In the next-to-last shot, the family would share a laugh as Letitia would apologize, several times, “for making such a mess in the car,” and then look again at Niko’s round face and full head of dark hair, and remark how “mellow” the boy seems considering what a unexpected introduction he had to the world.
All this was not a movie, it really did happen in this way, but if it were a movie, over the final credits the family would be seen admiring the birth certificate that they had asked to list as place of birth: “State Street near 10th.”
An alternative ending might be the family knocking at the door of the home with all the tulips and asking, “Do you know what happened in front of your home on Sunday?”
Sure to make the cut will be the scene, described by Liz, where the family stops at that spot on the way home and takes a photo, including Niko’s big brother, Kaden, 22 months, and his grandpa, Tom, who missed out on all the excitement on Sunday morning on Snowden Road, and Dock Grade, and on State Street near 10th.
And the credits would read, “This story made possible with the cooperation of Niko Alan Spencer Peterson," and, according to Daniel, “We want to thank the police, and the tollbooth people, and the staff of the hospital."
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Parkdale third graders sing "12 Disaster Days of Christmas"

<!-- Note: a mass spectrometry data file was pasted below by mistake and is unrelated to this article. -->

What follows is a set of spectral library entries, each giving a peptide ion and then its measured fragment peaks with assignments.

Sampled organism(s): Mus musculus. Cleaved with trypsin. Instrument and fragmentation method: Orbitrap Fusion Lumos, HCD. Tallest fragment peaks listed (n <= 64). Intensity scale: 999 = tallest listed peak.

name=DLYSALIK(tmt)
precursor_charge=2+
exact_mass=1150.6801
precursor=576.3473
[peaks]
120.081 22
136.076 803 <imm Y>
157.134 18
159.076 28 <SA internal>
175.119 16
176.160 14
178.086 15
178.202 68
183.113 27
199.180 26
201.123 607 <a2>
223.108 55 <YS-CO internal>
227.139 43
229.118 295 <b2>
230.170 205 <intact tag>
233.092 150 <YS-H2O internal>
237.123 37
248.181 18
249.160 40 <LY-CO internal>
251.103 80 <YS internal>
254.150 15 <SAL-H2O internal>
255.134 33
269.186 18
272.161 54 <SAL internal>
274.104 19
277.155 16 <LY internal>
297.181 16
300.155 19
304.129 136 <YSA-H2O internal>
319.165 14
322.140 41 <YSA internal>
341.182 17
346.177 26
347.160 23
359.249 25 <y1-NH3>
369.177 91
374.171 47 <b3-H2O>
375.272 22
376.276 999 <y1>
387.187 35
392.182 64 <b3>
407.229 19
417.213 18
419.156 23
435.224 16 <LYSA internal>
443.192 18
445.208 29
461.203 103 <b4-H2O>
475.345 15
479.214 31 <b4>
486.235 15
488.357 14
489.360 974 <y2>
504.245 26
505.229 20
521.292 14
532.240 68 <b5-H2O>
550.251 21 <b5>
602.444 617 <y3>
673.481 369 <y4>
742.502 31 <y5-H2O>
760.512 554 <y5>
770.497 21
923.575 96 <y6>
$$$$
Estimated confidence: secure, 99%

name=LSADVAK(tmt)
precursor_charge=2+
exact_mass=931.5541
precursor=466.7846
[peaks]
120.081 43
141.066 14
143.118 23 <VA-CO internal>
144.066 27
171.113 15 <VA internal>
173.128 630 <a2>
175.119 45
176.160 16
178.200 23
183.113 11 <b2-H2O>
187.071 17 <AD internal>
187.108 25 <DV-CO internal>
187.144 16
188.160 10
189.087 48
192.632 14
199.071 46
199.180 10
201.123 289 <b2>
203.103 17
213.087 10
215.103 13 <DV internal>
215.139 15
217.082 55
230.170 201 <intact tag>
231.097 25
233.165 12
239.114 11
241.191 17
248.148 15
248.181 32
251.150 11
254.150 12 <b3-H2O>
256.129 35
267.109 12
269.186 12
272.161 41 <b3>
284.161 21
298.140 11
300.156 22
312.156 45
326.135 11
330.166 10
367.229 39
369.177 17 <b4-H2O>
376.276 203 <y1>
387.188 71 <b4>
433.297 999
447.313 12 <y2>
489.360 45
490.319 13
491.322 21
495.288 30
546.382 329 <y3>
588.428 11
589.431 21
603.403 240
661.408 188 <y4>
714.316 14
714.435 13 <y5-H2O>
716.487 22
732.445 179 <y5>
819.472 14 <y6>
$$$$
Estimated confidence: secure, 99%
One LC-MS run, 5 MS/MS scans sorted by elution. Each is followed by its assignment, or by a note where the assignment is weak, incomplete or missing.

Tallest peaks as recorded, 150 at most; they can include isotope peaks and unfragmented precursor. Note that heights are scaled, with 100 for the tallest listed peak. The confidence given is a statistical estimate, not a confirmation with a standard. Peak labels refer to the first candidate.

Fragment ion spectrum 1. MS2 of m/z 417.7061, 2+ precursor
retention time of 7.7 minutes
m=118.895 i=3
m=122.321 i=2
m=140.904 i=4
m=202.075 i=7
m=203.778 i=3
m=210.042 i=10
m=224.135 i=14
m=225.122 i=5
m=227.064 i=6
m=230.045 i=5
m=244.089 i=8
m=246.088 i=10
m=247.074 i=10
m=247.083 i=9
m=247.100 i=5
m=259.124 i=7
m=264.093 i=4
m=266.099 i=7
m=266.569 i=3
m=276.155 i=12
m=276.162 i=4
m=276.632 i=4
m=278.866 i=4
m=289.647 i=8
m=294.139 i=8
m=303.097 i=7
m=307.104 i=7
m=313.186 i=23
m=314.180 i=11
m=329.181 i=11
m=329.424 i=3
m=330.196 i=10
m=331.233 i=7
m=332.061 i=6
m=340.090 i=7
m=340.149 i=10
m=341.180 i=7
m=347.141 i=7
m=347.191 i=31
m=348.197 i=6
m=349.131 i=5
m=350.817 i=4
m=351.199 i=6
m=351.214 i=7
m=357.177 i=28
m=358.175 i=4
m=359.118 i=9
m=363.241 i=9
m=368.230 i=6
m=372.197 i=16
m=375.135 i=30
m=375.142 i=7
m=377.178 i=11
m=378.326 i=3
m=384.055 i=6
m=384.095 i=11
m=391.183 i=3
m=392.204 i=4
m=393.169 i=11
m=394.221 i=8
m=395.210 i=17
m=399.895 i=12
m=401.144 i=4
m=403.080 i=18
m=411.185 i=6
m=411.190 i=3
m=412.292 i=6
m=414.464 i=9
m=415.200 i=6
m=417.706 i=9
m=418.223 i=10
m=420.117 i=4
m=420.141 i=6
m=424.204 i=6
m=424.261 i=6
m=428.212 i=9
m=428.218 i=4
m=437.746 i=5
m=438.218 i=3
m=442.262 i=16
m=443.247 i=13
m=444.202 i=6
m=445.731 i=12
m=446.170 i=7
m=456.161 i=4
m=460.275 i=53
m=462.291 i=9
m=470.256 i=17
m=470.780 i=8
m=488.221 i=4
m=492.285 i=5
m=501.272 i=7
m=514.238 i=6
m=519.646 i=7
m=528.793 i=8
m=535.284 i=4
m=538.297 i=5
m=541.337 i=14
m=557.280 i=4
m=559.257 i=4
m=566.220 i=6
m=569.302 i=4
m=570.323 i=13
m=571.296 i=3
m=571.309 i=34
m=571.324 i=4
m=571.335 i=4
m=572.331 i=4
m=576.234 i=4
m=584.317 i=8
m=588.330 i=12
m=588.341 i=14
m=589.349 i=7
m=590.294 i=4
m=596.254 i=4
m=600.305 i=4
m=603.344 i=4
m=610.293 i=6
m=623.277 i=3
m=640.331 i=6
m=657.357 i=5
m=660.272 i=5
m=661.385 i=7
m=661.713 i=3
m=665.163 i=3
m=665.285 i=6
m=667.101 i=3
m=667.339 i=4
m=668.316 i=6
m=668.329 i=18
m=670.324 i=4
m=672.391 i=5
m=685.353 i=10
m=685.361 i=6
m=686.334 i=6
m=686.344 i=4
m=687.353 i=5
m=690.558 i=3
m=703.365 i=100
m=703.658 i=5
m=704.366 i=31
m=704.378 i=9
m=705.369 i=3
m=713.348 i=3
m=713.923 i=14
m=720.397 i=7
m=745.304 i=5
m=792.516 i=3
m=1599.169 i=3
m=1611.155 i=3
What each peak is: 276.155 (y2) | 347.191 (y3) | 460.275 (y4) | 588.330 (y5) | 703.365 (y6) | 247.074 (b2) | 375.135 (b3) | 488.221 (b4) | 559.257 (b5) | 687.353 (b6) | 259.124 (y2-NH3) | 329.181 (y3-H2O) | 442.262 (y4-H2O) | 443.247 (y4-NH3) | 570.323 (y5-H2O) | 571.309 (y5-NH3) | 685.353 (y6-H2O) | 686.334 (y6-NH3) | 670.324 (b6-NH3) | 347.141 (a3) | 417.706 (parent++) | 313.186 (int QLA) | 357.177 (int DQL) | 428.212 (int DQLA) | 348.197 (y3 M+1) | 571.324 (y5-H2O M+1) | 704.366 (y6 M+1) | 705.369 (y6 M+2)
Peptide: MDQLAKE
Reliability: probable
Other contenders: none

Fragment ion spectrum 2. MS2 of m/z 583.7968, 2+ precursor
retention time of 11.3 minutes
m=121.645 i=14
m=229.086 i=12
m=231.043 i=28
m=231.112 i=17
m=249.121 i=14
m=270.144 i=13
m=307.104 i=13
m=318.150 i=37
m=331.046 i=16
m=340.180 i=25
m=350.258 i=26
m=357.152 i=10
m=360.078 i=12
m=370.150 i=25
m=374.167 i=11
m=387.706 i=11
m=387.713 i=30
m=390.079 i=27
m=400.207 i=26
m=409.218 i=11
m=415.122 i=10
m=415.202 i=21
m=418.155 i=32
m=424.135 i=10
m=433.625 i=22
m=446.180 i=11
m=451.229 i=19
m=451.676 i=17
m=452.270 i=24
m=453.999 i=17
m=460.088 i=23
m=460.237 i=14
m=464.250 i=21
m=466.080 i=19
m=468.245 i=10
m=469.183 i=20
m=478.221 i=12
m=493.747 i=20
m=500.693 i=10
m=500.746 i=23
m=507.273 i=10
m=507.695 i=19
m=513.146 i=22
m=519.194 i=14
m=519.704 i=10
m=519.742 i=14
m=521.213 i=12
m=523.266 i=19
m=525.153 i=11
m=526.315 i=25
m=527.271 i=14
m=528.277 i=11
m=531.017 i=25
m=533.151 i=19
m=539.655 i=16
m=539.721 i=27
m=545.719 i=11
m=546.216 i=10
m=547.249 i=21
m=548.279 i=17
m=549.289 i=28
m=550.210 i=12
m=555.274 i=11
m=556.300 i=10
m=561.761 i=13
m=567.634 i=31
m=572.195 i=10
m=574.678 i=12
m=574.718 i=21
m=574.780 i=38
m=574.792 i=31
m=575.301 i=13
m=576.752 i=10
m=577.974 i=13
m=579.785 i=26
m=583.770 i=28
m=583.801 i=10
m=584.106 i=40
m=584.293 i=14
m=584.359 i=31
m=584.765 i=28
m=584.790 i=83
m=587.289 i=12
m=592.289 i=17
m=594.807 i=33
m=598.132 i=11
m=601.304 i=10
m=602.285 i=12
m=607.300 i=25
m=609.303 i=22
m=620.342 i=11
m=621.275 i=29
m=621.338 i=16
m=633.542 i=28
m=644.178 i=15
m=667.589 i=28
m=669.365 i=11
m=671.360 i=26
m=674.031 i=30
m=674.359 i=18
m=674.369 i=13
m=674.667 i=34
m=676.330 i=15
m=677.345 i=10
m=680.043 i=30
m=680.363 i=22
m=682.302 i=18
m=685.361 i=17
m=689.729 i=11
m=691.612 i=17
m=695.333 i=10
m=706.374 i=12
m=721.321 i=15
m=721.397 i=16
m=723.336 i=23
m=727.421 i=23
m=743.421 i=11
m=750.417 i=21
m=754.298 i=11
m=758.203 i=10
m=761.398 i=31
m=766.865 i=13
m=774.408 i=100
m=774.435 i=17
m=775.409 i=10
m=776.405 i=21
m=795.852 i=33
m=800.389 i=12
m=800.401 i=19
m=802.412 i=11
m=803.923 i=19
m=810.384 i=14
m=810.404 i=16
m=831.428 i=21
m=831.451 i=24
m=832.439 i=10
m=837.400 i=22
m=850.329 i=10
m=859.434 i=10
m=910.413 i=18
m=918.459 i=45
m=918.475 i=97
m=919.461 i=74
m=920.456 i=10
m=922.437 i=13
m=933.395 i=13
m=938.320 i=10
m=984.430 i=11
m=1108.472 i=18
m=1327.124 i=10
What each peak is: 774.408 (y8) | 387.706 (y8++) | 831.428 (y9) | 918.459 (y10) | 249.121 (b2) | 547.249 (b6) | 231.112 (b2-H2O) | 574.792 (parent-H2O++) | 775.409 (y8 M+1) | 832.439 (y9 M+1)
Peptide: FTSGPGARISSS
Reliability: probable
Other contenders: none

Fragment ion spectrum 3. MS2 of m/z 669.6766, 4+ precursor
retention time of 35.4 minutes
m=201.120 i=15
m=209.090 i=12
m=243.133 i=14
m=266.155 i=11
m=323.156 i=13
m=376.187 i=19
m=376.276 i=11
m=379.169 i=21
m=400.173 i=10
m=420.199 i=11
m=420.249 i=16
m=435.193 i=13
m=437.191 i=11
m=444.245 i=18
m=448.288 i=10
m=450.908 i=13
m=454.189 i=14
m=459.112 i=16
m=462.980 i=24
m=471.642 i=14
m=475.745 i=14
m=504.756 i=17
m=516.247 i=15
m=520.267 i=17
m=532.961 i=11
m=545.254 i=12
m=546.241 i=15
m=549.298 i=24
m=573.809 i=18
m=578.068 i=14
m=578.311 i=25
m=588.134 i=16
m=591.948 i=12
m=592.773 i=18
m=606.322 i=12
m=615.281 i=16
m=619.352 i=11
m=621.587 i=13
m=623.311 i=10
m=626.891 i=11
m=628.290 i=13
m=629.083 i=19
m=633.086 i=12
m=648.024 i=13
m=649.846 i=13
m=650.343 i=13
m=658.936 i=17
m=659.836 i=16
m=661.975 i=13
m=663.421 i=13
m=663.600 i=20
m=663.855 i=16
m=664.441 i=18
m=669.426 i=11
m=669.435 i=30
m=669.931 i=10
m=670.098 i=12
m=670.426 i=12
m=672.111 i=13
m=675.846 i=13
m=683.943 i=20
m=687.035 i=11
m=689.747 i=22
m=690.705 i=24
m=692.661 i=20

Welcome to your sing-able Christmas gift list. What follows is an emergency rendition of “12 Days of Christmas” – for outfitting your home or car in case of snow storm, earthquake, flood or other emergency. Read it as a simple list, or sing it to the tune of “12 Days” – you know, as in “ … and a partridge in a pear tree…” Not to make light of it, but the song is a familiar framework for a set of gift ideas that you could consider gathering together, even if the recipient already owns items such as a bunch of coats, tire chains and flashlights. Stores throughout the Gorge are stocked up on all these items. Buying all 12 days might be prohibitive, but here are three ideas for checking any of the dozen off your list (notations follow, 1-12.) The gift items needed to stay warm, dry and safe are also coded to suggest items in your abode (A) in your car (C) or both (B). 12 Gallons of Water (A) 11 Family meals (B) 10 Cans of propane (A) 9 Hygiene bags (B) 8 Packs of batteries (A) 7 Spare coats (B) 6 Bright red flares (C) 5 Cozy blankets (B) 4 Tire chains (C) 3 Flashlights (B) 2 cell phone chargers (B) 1 And a crush-proof first aid kit (B) Price ranges? Here’s a few quotes for days Three, Two, Four and Nine: n A family gift of flashlights (three will run $15-30, Hood River Supply, Tum-A-Lum) n Cell phone chargers (two will run $30-60) n Tire chains (basic set, $30, Les Schwab, returnable if unused for the winter) n Family meals ($100 or so should cover the basics for three or four reasonably well-fed days) n The home kit should be kept in a handy place near an exit, and remember that water needs to be replenished every few months. If you have a solid first aid kit already, switch out the gift idea with “and-a-sto-o-u-t- tub-for it-all …” Otherwise, it’s a case of assembling your home or car kits and making sure all members of the family know what the resources are and how to use them (ie flares and propane). Emergency situations are at worst life-threatening, at best deeply uncomfortable if you and your family are left without power for an extended period, or traveling and find yourself in a situation where you need to wait out a storm, lengthy traffic delay, or other crisis. Notes on the 12 gift ideas: 12 – Gallons of water: that’s one per person in a four-member family to last for three days, the recommended minimum to be prepared for utility outages. 11 – Easy-open packaged goods, energy bars, dried food and nuts are good things to include for nutrition. Think of what your family of four needs for three days to stay fortified and hydrated (see number 12). Can-opener also recommended 10 – If you have a propane camping stove, keep extra fuel handy. 9 – Hygiene bags: put packaged moistened towelettes, toilet paper, and plastic ties in large garbage bags (for personal sanitation) Resource list courtesy of Hood River County Emergency Management, Barbara Ayers, manager/ 541-386-1213. The county also reminds residents to Get a Kit, Make A Plan to connect your family if separated, and Stay Informed. See www.co.hood-river.or.us to opt-in for citizen alerts. Enlarge